Thankfully, The Rise of Skywalker is less a Return of the Jedi clone than Abrams' The Force Awakens was a copy of A New Hope and many of the parallels either make sense or were too tempting to pass up. Like the Original Trilogy, the Sequel Trilogy has been a hero's journey tale, so a climactic clash where good triumphs over evil and the galaxy celebrates was inevitable, no matter who was calling the shots on this ninth Episode. And Abrams actually introduces some new concepts surrounding Force abilities in this movie, all of which are appropriate, well-developed additions to Star Wars lore.

Such newness shines bright in a sea of familiarity and predictability. Equally enjoyable is the sheer amount of different worlds the various groups visit on this adventure. There are forest scenes, of course, to remind of Jedi's Endor setting, and the umpteenth return to sandy Tatooine, but the addition of a crystallized ice planet, a cramped, labyrinthine city, and the angular chilliness of Palpatine's lair provide quite a travelogue of the fantastical galaxy.

On another note, getting this far into a review without even mentioning the Sequel Trilogy's main characters is probably a pretty clear indication that the concluding adventures of Rey (Daisy Ridley), Finn (John Boyega), Poe (Oscar Isaac), and Kylo Ren (Adam Driver) aren't the most interesting aspect of the movie. Despite all being played by strong actors and each contributing to the plot in some way, they're left to struggle since Abrams just can't shake the fact that he wants to ignore The Last Jedi as much as possible, which essentially resets the cast to the early part of their arcs in The Force Awakens. Rey is still training, Poe is still a star of the Resistance with Finn in tow, and Kylo gets his mask back since he looks cooler with it than without.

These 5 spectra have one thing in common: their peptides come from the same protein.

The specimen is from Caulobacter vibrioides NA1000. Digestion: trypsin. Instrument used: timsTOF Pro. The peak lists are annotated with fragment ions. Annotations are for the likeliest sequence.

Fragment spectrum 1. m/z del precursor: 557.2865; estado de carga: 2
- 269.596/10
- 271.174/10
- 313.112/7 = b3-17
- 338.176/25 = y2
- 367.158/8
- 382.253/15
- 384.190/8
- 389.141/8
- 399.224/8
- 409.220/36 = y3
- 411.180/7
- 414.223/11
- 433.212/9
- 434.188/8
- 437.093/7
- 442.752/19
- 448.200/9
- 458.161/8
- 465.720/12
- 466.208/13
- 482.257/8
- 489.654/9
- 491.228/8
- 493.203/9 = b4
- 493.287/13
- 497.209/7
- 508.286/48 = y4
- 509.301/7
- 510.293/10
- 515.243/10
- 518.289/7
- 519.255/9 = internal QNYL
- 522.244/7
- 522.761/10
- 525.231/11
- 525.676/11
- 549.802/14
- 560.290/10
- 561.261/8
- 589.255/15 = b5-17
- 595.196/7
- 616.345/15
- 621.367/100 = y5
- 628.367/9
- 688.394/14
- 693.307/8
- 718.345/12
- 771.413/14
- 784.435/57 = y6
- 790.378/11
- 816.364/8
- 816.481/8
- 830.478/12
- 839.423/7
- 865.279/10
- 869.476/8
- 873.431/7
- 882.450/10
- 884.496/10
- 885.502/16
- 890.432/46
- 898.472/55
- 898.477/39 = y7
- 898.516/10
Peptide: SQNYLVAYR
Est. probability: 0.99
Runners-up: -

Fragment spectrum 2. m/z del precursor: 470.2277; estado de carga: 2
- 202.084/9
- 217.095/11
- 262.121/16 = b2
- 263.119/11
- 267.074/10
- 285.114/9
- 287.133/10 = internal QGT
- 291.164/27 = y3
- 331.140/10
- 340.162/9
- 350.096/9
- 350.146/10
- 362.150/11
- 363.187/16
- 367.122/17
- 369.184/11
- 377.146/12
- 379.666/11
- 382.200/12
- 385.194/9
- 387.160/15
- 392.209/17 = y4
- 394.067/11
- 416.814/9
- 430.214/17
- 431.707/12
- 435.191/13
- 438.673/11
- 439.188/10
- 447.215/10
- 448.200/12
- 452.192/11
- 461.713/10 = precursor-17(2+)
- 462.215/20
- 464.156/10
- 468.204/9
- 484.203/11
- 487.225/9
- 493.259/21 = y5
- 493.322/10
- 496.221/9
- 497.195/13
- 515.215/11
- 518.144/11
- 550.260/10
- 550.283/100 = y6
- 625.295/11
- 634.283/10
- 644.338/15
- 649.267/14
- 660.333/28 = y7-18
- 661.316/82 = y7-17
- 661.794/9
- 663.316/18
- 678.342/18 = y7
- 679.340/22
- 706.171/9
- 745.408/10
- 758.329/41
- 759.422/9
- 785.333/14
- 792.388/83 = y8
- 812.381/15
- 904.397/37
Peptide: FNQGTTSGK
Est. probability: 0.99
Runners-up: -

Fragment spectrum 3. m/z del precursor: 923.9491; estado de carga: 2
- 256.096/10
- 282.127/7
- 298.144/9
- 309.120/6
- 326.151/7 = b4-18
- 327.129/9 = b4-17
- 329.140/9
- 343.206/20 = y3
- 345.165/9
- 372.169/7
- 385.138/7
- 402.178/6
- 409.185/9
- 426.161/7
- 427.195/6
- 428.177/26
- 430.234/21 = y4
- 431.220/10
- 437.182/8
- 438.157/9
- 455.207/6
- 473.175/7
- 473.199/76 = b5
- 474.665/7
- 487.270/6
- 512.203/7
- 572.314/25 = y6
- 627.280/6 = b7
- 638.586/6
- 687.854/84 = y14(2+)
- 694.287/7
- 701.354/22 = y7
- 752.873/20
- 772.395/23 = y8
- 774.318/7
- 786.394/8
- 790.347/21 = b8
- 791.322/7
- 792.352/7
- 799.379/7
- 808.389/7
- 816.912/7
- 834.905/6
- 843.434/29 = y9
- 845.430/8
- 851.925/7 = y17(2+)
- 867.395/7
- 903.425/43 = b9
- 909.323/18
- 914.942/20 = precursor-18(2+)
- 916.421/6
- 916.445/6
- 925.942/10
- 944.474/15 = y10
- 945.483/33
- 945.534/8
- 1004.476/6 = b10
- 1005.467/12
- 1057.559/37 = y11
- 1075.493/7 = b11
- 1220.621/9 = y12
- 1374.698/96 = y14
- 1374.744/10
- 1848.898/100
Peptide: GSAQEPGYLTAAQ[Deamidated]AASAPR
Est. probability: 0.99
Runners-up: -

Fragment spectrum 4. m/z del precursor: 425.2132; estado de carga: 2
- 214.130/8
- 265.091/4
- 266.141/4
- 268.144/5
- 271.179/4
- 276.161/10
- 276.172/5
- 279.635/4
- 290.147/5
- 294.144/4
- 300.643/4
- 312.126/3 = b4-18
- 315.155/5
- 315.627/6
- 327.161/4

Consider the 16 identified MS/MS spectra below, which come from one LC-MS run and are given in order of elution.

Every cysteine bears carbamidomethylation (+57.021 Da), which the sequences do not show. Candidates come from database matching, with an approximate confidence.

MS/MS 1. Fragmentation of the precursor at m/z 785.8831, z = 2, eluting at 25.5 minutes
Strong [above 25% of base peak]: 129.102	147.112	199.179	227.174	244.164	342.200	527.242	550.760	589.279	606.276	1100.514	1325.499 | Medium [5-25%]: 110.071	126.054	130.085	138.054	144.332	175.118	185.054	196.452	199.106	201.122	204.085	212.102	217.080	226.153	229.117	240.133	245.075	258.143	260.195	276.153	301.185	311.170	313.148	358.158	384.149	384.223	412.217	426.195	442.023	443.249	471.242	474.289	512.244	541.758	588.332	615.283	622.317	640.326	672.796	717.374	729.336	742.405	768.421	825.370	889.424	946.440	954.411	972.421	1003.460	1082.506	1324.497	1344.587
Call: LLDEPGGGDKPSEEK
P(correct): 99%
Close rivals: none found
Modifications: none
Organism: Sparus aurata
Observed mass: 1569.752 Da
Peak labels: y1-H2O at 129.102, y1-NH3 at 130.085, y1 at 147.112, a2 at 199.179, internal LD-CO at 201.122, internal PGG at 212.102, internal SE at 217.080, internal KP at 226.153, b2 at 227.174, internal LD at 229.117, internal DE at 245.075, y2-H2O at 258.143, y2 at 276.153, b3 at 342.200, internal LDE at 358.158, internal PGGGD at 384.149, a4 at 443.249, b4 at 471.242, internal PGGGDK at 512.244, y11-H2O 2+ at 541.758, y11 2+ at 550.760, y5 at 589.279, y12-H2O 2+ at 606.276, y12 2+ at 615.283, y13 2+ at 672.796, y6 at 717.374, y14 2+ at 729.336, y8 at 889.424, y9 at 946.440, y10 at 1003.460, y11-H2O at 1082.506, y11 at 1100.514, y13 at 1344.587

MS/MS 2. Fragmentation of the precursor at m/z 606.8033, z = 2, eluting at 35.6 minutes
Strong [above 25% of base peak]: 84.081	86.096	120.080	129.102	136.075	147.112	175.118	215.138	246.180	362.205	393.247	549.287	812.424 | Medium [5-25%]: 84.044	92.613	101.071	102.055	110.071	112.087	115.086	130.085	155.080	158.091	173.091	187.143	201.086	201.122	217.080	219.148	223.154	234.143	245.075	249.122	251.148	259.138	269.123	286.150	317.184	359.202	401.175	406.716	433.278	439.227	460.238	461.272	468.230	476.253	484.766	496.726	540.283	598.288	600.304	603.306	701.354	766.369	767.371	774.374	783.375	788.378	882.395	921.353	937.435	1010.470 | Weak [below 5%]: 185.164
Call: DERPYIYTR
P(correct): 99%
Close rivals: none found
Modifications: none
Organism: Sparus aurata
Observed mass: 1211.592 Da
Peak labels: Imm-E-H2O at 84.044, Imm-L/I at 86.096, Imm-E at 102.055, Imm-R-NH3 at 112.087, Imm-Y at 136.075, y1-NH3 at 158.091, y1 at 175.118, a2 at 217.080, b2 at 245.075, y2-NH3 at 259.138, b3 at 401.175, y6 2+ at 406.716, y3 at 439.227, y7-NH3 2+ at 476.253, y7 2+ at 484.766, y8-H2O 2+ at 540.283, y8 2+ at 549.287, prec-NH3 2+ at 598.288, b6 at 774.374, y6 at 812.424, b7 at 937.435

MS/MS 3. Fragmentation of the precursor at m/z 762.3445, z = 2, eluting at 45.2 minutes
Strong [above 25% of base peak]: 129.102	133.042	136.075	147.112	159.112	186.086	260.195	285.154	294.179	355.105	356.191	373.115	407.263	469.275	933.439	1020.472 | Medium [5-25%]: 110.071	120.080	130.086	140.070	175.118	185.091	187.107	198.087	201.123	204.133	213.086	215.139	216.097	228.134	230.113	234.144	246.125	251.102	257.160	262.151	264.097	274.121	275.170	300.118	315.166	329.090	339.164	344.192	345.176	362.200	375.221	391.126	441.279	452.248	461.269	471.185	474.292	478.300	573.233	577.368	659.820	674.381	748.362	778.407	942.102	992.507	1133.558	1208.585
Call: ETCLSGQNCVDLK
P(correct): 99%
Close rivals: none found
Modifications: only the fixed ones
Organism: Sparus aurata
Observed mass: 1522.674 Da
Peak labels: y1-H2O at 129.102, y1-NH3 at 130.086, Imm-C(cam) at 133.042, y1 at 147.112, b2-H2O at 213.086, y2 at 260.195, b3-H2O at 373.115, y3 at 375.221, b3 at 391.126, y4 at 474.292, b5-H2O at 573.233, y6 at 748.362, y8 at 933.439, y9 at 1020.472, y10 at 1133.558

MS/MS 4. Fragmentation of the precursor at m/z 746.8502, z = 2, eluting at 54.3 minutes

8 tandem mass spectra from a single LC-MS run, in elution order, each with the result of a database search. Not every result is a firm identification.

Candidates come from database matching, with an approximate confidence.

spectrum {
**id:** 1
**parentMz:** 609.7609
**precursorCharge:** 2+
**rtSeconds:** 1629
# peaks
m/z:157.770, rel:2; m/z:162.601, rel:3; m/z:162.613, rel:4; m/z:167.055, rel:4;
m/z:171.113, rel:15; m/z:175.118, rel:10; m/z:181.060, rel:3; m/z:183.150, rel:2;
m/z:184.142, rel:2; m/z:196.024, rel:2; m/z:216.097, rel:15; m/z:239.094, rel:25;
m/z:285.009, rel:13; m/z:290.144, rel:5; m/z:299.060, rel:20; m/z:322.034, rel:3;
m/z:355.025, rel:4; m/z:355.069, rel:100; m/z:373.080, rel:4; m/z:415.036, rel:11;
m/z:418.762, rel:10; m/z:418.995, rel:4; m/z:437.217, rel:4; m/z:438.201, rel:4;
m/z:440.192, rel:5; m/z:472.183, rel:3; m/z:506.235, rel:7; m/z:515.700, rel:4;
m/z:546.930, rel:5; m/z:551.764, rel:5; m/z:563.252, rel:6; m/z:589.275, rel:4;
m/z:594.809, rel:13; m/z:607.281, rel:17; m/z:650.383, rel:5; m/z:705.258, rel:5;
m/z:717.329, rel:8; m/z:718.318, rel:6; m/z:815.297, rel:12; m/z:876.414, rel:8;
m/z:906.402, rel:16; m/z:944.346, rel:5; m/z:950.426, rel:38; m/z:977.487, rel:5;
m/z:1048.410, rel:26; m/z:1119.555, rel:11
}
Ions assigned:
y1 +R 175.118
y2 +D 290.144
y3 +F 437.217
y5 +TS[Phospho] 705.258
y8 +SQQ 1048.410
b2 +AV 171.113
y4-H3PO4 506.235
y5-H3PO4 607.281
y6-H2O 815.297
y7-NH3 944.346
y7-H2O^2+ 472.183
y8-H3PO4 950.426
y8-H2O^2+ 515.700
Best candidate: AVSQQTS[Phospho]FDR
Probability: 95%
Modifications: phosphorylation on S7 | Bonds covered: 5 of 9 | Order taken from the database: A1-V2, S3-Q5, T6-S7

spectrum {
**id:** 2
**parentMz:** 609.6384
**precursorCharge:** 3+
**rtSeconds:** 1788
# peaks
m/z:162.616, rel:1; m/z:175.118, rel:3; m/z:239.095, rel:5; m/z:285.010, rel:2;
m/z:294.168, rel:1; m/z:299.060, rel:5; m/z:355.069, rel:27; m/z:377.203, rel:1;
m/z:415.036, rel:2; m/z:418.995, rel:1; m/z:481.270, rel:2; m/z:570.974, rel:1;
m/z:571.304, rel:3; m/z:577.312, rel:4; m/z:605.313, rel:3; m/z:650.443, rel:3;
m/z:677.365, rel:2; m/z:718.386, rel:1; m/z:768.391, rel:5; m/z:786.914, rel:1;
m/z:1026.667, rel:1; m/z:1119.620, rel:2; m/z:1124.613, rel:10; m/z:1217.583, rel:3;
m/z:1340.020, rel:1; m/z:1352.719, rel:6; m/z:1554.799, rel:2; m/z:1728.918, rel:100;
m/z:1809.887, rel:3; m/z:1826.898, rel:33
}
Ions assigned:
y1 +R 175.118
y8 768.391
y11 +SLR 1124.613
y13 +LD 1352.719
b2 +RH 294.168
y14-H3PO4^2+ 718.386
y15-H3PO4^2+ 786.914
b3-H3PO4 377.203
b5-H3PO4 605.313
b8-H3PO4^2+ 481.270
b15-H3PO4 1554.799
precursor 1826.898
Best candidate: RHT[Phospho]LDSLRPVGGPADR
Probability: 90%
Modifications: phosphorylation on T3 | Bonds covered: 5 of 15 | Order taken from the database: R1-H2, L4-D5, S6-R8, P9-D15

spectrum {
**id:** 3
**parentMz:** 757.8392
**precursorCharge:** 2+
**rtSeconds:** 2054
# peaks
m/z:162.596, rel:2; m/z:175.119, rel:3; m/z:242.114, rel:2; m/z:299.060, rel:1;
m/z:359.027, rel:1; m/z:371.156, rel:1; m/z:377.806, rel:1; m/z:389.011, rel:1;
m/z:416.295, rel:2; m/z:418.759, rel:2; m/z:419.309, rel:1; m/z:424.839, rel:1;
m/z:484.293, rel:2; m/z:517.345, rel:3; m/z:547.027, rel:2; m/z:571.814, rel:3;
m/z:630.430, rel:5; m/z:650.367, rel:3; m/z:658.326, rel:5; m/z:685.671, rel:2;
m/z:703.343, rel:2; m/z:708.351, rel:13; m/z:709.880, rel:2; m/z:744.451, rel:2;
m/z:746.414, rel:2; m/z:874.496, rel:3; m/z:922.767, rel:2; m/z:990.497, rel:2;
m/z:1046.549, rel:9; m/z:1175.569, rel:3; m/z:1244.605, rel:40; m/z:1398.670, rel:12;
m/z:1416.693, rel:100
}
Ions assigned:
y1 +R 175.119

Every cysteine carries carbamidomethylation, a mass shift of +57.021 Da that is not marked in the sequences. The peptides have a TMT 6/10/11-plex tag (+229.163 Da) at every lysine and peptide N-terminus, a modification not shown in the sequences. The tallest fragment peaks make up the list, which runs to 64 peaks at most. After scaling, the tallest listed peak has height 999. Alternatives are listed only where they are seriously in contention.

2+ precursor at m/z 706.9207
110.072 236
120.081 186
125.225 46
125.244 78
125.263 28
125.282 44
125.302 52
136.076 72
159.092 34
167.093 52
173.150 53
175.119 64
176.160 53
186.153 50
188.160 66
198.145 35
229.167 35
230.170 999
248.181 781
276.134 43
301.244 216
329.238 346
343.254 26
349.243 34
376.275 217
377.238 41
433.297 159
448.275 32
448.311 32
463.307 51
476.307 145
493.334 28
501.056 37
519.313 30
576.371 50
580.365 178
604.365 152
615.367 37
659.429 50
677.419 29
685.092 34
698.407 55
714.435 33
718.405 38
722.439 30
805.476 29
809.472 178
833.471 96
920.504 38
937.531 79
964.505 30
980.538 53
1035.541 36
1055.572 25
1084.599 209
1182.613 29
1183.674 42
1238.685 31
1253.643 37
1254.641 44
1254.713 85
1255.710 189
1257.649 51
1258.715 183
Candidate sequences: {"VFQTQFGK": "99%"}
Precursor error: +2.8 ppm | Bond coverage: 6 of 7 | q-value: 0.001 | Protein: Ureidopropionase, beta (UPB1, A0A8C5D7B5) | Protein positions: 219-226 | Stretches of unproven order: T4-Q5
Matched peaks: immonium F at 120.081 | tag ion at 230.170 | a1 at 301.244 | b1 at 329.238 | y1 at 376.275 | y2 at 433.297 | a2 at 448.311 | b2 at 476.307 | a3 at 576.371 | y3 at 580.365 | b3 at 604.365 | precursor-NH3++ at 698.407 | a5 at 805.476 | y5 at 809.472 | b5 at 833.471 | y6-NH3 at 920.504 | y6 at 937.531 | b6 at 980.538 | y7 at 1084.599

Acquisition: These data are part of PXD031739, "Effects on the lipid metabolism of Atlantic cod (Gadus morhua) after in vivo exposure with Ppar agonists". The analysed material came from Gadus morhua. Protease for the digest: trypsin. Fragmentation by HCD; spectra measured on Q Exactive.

That's about the extent of it all, except that Finn's charming Last Jedi partner Rose (Kelly Marie Tran) has been pitifully sidelined in what amounts to a depressing appeasement of the vocal subset of toxic fans that bullied Tran off social media in the wake of Last Jedi's release. And it's not like Abrams just couldn't find room for Rose in the midst of such a busy story, because he adds a new character (Naomi Ackie's Jannah) for Finn to interact with, as well as masked smuggler Zorii Bliss (Keri Russell), an old flame of Poe's.

It's certainly no surprise that the protagonist and antagonist roles are treated with very little originality. Rey's journey is as inextricably linked to Luke's in the Original Trilogy as Kylo's is to Darth Vader's. Any divergences here stem from the new Force powers or the narrowed age gap between hero and villain, but it's here at the heart of the next generation conflict that The Rise of Skywalker most aims to mimic Return of the Jedi.

This is all the result of immense effort to excite fans and overwhelming confusion about how to achieve such a goal. The pressures of telling a new story that must portray the galaxy's future while being tied to the past in a nostalgic manner have taken their toll on the Sequel Trilogy, which never quite formed its own identity in the end.

The Force isn't exactly strong with this one, but The Rise of Skywalker is still a genuinely gargantuan goodbye that symbolizes both the longevity and the fragility of the Star Wars franchise. Whether that's worth a whole new trilogy plagued by contradictory visions is up for debate. What seems clear is that this saga will always give the fans an enormous amount to debate and discuss, even when the end result is not nearly enough.